Accurate Detection of Engine Knock

Engine knock is caused by the auto-ignition of the fuel and air mixture compressed in the cylinder before normal combustion is complete. A vehicle with engine knock will quickly suffer engine damage, yet operating at conditions far from the knock limit will quickly reduce fuel economy. Because engine knock typically generates high frequency vibrations in the engine, it can be measured by accelerometers mounted on the engine block. The intensity of the engine knock varies from cycle to cycle and can lead current knock detection systems to underestimate the level of knock resulting in possible engine damage or overestimate the level of knock resulting in fuel economy losses.

The solution to accurate engine knock measurement lies with statistical characterization. The invention is a software algorithm that capitalizes on current Engine Control Unit (ECU) hardware to fit the cycle-cycle knock intensities to a probability density function. The statistical characterization is more accurate for both stationery and non-stationery detection of engine knocks. The model was developed using a standard 3.0 liter, V-6 internal combustion engine.

Minimizing engine knock provides many advantages including reduced fuel consumption, reduced engine noise and improved tolerance to alternative fuels including biofuel blends. The developed software algorithm improves the robustness of existing ECU hardware with a more accurate measuring system. This calculation improves performance and extends internal combustion engine life while being applicable to most ECUs on the market.

Exclusive and nonexclusive license terms are available on this innovation (U.S. Patent No. 7,415,347, issued January 2008). For more information contact John Diebel in the Office of Innovation and Industry Engagement, 906-487-1082.

Wet Oxidation of Lactose

Lactose is a low-value by-product of cheese production. Altogether, about 1.2 million tons are generated annually worldwide by the dairy industry. Most of the resulting lactose is disposed of in waste water leading to environmental problems. To reduce the environmental impact the dairy industry needs to minimize this waste, either by converting lactose to smaller organic and inorganic carbon compounds more suitable for disposal or, preferably, to a lactose derivative compound with significant value.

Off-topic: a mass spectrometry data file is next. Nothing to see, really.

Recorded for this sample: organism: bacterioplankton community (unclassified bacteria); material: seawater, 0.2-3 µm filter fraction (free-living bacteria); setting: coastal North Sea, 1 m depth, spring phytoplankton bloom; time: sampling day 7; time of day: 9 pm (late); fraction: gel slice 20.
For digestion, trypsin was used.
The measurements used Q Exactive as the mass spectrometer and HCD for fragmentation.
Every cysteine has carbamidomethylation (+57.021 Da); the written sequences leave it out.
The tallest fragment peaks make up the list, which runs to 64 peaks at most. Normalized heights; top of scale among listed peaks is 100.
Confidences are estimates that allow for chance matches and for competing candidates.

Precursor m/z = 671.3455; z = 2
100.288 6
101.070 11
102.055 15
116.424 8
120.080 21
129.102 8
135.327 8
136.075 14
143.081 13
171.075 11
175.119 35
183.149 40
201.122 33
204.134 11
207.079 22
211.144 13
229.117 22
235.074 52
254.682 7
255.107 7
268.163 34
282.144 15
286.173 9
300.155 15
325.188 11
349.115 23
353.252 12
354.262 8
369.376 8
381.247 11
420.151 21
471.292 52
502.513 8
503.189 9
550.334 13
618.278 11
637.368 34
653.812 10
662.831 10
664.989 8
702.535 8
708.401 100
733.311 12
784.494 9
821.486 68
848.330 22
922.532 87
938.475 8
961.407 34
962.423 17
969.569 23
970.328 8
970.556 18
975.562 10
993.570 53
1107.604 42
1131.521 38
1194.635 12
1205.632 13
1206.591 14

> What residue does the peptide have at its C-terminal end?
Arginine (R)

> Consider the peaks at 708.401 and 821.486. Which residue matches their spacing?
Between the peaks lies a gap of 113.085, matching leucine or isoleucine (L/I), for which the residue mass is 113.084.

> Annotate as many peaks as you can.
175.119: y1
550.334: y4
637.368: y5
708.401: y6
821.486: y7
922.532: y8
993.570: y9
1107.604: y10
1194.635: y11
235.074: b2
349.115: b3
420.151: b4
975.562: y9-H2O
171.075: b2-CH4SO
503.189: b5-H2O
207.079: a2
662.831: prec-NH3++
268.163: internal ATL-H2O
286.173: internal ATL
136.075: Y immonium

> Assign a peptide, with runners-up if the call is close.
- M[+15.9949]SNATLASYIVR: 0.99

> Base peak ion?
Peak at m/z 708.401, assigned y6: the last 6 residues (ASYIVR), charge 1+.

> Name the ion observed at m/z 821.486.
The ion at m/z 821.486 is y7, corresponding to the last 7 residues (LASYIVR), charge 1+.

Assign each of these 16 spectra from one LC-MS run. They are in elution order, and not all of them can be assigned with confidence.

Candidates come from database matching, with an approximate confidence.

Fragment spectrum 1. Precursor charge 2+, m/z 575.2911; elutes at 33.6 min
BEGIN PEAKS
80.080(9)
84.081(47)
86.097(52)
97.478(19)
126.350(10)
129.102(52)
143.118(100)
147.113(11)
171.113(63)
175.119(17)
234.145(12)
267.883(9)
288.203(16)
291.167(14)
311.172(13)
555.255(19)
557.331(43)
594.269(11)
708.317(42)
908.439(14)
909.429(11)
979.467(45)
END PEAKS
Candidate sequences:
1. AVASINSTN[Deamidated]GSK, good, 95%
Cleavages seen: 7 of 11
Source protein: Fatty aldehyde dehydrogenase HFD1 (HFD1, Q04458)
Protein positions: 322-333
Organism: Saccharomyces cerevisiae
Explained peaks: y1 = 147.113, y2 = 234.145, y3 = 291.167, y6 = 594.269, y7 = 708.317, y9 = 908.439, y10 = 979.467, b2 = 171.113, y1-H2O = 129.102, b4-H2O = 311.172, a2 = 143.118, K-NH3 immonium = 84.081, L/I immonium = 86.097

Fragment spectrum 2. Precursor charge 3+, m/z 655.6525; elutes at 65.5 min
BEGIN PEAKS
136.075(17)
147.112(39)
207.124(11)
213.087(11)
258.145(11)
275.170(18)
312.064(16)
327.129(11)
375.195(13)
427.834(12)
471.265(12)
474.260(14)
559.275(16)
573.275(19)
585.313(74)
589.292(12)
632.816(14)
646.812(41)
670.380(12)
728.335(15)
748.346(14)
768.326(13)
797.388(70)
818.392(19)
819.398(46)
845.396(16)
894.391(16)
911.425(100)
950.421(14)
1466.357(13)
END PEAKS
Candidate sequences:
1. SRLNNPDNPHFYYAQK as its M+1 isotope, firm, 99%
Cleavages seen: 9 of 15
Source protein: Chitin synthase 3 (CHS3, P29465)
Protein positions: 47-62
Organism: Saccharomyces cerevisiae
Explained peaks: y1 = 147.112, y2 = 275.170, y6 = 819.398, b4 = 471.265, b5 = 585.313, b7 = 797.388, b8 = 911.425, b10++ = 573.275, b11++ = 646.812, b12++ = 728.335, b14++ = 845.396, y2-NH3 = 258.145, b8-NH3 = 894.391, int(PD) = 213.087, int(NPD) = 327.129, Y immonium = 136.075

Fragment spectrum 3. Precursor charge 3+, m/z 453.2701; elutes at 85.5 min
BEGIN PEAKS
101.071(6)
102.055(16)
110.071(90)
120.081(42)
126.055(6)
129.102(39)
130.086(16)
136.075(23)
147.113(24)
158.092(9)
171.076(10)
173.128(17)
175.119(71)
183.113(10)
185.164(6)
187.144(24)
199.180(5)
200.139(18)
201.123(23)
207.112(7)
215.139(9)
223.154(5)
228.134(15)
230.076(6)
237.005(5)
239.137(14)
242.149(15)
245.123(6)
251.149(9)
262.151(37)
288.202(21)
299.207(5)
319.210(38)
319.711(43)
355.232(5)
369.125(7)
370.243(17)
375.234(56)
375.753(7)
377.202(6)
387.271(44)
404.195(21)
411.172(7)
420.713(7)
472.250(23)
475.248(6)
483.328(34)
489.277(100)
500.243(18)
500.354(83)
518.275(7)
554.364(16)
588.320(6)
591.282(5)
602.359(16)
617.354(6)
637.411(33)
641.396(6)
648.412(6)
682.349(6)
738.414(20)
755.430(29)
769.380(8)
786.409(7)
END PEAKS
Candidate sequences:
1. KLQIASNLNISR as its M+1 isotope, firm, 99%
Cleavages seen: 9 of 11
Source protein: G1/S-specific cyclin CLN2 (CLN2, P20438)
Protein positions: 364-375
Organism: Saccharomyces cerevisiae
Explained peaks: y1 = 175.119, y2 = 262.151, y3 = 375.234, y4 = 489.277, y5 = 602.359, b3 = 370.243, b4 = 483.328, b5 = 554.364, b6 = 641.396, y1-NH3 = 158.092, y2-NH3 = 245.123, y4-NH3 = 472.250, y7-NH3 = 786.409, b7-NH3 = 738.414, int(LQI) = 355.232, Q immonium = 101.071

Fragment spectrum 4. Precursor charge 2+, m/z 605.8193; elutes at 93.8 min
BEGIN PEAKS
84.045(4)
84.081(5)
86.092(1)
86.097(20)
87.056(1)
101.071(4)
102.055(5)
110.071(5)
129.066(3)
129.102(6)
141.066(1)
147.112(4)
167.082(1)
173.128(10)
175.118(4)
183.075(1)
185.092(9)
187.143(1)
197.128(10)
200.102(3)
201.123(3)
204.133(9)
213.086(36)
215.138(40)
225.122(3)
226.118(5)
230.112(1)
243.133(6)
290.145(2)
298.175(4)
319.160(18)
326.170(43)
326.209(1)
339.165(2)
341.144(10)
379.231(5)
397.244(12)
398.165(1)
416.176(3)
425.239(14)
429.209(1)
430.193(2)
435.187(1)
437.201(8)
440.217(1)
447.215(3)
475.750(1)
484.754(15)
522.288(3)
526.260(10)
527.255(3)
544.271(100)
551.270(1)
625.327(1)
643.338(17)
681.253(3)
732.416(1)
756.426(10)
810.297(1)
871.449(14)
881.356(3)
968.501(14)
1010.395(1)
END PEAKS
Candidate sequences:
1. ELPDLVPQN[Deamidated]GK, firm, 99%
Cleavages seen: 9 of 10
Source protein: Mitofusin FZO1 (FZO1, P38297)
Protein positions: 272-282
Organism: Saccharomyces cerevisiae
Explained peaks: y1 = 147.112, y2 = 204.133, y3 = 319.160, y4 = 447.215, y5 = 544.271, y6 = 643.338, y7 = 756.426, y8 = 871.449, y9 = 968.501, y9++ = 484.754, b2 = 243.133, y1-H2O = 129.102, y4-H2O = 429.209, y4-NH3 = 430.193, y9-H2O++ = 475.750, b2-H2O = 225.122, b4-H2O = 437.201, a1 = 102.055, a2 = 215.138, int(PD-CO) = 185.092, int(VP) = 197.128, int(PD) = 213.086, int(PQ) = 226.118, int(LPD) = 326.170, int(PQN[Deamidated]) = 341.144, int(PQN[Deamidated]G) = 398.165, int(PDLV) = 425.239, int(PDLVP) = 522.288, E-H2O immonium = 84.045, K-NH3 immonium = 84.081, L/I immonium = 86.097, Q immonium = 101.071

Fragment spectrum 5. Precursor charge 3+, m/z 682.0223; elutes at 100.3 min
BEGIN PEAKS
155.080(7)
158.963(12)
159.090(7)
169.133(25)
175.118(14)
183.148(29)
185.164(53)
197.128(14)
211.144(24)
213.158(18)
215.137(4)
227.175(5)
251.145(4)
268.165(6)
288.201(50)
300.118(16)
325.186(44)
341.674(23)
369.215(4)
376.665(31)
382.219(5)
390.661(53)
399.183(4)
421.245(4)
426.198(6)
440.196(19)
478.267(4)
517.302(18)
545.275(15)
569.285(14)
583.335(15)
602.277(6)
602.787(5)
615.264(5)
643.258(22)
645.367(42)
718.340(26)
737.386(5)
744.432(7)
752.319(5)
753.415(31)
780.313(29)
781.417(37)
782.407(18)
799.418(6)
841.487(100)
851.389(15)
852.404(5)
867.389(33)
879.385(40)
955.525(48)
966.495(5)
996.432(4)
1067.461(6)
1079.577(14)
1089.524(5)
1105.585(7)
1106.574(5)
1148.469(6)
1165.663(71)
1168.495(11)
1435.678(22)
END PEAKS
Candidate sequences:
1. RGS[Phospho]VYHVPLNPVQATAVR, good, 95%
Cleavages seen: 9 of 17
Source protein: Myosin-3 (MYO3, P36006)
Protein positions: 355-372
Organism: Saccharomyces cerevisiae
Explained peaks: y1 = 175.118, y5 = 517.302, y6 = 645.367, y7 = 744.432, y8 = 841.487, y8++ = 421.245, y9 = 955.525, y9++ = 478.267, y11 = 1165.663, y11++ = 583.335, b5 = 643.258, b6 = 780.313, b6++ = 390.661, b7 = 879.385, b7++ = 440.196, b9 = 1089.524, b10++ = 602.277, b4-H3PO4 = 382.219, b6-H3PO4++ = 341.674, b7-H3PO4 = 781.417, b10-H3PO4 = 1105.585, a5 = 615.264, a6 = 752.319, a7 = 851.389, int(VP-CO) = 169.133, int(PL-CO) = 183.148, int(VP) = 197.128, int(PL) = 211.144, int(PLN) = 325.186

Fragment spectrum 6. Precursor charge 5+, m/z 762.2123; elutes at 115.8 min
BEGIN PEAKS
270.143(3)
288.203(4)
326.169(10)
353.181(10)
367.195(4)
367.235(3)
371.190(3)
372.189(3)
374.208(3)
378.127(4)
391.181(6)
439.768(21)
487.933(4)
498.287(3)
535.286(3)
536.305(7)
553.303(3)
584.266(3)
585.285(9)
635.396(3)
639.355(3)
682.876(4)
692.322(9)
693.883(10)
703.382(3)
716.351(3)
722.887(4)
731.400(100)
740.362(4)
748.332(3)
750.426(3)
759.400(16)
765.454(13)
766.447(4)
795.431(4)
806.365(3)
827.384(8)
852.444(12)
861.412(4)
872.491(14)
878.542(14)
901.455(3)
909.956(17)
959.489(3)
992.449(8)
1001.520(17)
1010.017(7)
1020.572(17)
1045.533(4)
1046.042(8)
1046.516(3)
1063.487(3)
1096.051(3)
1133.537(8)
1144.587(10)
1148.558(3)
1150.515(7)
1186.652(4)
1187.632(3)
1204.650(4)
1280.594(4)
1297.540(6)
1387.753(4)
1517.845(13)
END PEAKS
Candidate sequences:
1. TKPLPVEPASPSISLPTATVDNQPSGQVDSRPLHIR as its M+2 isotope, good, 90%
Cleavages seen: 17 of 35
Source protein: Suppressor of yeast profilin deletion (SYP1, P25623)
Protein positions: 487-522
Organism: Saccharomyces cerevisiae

At Michigan Tech, researchers have modified a catalytic wet oxidation process (common in sewage treatment) where O2 is added to a 3 percent lactose-water solution in the presence of a catalyst under heat and pressure. Catalytic wet oxidation converts whey (comprised of water, proteins, minerals and lactose) to carbon dioxide and water. The process has been modified to produce lactobionic acid, a marketable by-product for food preservation, cosmetics and pharmaceutical applications.  During the process, heat is generated and may provide additional value as recovered energy.  In addition to producing a marketable by-product, this process is simple and offers a safer and more environmentally friendly alternative to conventional waste treatment methods.

Exclusive or nonexclusive licensing is available on this technology (U.S. Patent No. 7,371,362, issued May 13, 2008). For more information contact John Diebel in the Office of Innovation and Industry Engagement, 906-487-1082.

Boron Nitride Nanotube Fabrication

Boron nitride nanotubes (BNNTs) provide many positive attributes over carbon nanotubes. BNNTs offer extraordinary mechanical properties and high thermal conductivity.  They also provide uniform electrical properties and high oxidation resistance. BTTNs are ideal for applications requiring high heat resistance, for computer chip manufacturing and insulation, and in cancer treatment known as Boron Neutron Capture Theory. However the difficulty of fabricating BNNTs has hindered their commercial adaptation.

At Michigan Tech, researchers have recently developed a new fabrication process that may make BTTNs more commercially competitive. A simple growth procedure has been developed to produce BNNTs in a conventional resistive tube furnace. The uniqueness of this approach utilizes a closed-end quartz tube to trap the growth vapor to enhance the nucleation probability of BNNTs at relatively low temperatures. Additionally, this process incorporates a magnesium oxide (MgO) coating on the substrates which further enhances the yield of BNNTs and allows for growth directly on the substrate. The fabrication process requires only a conventional tube furnace and is capable of producing higher yields through a more efficient conversion process.

A provisional patent application has been filed on this technology. Exclusive or nonexclusive license options are available. For more information contact John Diebel in the Office of Innovation and Industry Engagement, 906-487-1082.